Recap Steward Bank’s game plan

Steward Bank decided to transform itself from being a bank to be a platform. A transaction platform to be precise and tech ordinarily became their cornerstone. If you look at them as a bank you will grossly underestimate them. The reason I don’t bank with them is that they are not a bank.

They are a Fintech business, more of a startup for that matter. Like all other platforms, they make their money from fees. They exist to enable transactions and they want to push as many as they can. The low value individuals that are not good suppliers to other banks are valuable customers to the purple fintech startup because they perform more transactions than the high net worth individuals.

It is no coincidence that Steward Bank accounts were and can be opened on the streets. When you are a platform you do not want to spend too much chasing large elephants, you just want to build a trap that traps deers. Elephant hunting is for suits, deers can deal with guys in purple t-shirts.

Comes Kwenga

By introducing Kwenga, Steward Bank is solving a collection problem for its customers. Techzim advised a bigger bank to invest in a kwenga like device years ago but they could not see it. Why? Banks don’t seek to solve problems for suppliers especially low net worth suppliers, why should they?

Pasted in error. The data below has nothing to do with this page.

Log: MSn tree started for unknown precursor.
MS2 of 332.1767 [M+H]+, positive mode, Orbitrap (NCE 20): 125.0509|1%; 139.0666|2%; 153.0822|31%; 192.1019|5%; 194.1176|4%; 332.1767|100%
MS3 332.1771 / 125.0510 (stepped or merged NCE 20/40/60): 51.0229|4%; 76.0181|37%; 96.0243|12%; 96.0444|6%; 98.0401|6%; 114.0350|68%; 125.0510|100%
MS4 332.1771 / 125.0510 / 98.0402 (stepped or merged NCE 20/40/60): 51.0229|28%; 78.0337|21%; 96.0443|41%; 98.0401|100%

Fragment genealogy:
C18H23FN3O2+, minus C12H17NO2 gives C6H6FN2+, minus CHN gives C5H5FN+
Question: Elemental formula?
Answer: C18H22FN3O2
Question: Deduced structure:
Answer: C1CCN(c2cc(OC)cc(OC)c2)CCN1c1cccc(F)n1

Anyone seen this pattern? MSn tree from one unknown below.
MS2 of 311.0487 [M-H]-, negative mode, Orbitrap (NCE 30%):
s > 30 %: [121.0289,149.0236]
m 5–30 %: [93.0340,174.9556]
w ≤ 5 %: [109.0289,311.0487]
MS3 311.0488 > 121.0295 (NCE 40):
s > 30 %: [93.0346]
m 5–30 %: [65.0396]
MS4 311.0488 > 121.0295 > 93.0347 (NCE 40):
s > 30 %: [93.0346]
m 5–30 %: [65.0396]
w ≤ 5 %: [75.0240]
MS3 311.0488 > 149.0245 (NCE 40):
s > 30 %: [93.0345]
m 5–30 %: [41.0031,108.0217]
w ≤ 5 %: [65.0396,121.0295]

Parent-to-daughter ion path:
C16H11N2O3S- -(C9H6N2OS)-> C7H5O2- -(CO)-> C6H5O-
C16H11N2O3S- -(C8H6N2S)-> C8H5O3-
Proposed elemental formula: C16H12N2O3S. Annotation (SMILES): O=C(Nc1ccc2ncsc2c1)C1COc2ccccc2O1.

Fintech companies exist to solve transaction problems for any situation where money changes hands. That’s how they make money. As cash continues to be a problem musika people and other small traders now realise they can’t keep demanding cash. Steward Bank then gave them an affordable solution to accept electronic funds.

No doubt, all banks are making money from the cash crisis at least on the domestic front but there is a difference on how:

Making money by design vs making money by default

Steward Bank is deliberately making money out of transaction fees because they had deliberately determined to be a platform fintech company whether they call it that or not. It was probably easy for them to make these choices because they are owned by a technology company.

The rest of the banks are making money out of transactions because ndozviripo (that’s what’s there). They are dreaming of the return to the bankers’ hey days where they made money through treasury deals.

This brings me to why the banks should be afraid of Kwenga and why they should shamelessly copy it:

Steward Bank will expand into the core banker’s space with Kwenga

The biggest deal about Kwenga is not permitting the cobbler to accept swipe, the cobbler was still happy to accept Ecocash. The big deal is data. Now Steward Bank has data about the economic activity of so called informal traders who constitute 60% of all business in Zimbabwe.

With data comes ability to lend to this group. In fact the Kwenga product already allows the merchant to apply for loans. All the other banks have been concentrating on giving out salary based loans. This isn’t just about your ability to pay back because you have a salary but because receiving your salary in their bank allowed them to have data on you: how much you earn, how you spend it etc.